Stefan Panhans, The Long Goodbye (Pre-Afterwork-Ok- Clubset) Casino, 2013. installation view, steintorplatz,   hamburg.

Stefan Panhans, The Long Goodbye (Pre-Afterwork-Ok- Clubset) Casino, 2013. installation view, steintorplatz, hamburg.

Stefan Panhans

Dorothea Schleuter/Feldbuschwiesner Gallery

Stefan Panhans, The Long Goodbye (Pre-Afterwork-Ok- Clubset) Casino, 2013. installation view, steintorplatz,   hamburg.

Stefan Panhans’s art has been very present of late, with two overlapping shows as well as a public work: In Hamburg, the exhibition “The Long Goodbye (Pre-Afterwork-Ok-Clubset”) took place at Dorothea Schlueter, while the art-in-public-space project The Long Goodbye (Pre-Afterwork-Ok-Clubset) Casino, 2013, is on view at Steintorplatz in the city center; in Berlin, “Untitled & Items for Possible Video Sets: FW Run/SORRY Homestory,” an exhibition of the artist’s photographs and videos, was on display at FeldbuschWiesner Gallery.

The situation at Dorothea Schlueter looked like a stage setup—one reserved, for the time being, for inanimate things: a congeries of brightly colorful, everyday objects ostensibly scattered casually. The backdrop was a rough gray stone wall with a pointed door suggestive of a fairy-tale castle or a Gothic crypt. The beige flooring in front of this wall bore markings in various colors reminiscent of those found in gyms, although the lines and circle segments were free compositions and nonfunctional. The objects were mostly drawn from the domains of camping, lifestyle, and home-exercise equipment: silvery ground pads rolled up in ornamental fashion or laid out as improvised sleeping accommodations, an indoor trampoline, gaudy sneakers, unlabeled transparent bottles containing brown- and orange-tinted drinks, sleeping bags, a wall object that looked like a piece of Minimal art but is really meant to be used for boxing training. Panhans had cast his inanimate actors with a close eye on their looks. Everything seemed brand-new and as though someone had haphazardly unpacked it—the bric-a-brac of the contemporary theatricalization of existence as embodied in fitness and lifestyle gadgetry. Their packaging—cardboard boxes, various foils, and foam peanuts—was given a part in the production as well.

All this served as the set for Panhans’s new video The Long Goodbye (Pre-Afterwork-Ok-Clubset) V, 2013, which shows numerous human actors dressed in abstract or absurdly disfiguring costumes availing themselves of the objects on exhibit—and dissolving the setting into action. The video was then displayed as part of Panhans’s “Casino” project in central Hamburg: Playing inside a windowless wooden hut painted pink and yellow—a distinctly alien element in the cityscape—it could be seen only through three peepholes. The staged act of voyeurism could be read as an inversion of the usual gaze of the downtown stroller, whose defining object is the public shopwindow.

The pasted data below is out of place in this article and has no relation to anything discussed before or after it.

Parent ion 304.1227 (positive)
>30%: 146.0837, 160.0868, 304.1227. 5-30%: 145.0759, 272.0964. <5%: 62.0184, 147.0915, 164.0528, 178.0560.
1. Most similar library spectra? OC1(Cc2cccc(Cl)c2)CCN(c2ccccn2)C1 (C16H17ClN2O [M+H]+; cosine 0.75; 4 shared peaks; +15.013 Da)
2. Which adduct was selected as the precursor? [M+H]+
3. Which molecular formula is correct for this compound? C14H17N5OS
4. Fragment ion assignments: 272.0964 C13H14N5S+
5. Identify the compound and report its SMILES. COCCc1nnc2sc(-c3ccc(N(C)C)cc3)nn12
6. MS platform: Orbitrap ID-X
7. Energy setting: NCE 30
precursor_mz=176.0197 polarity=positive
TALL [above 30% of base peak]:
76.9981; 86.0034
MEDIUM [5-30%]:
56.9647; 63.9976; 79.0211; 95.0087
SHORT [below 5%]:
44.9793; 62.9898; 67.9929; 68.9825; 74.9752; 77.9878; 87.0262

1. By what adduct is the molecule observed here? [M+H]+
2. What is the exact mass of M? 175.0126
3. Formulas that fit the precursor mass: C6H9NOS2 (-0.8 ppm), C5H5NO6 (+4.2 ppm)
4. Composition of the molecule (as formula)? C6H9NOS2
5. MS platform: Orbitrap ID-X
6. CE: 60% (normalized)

Using a gallery installation as a backdrop for a video shoot, Panhans gave a new twist to a gesture he has practiced for some time in the photographic series “Items for Possible Video Sets,” 2009–. An extensive selection from this series, as well as the video pieces SORRY, 2010, and Homestory (Il Cielo in Una Stanza) (The Sky in a Room), 2012, were on display at Feldbusch Wiesner Gallery in Berlin. Contrary to what their title suggests, the photographs are stand-alone works: None served as a preparatory sketch for a video shoot. In these still lifes, realized in the studio, Panhans stages objects found during his forays into the world of contemporary merchandise: decorative articles and craft supplies; colorful papers, foils, masks, and costumes; sporting goods and gag objects. These elements appear in his photographs in often abstruse but visually powerful combinations, such as the designer muesli coating a soft-porn magazine in Items #17, 2011; in Items #2, 2009, a fashionable running shoe meets a loose scattering of gaudy little packing noodles—edible filler—and bits of an organic whole-grain roll. In the style of carefully designed advertising photography, Panhans’s pictures fuse such unpalatable constellations with pictorial backdrops to create the impenetrable surfaces of a world imbued with peculiar and sometimes contradictory moods. With a keen quasi-ethnological eye for fashions and fads, Panhans conjures up trenchantly ambivalent deformations of the contemporary aesthetic of enticement and product design.

Jens Asthoff

Translated from German by Gerrit Jackson.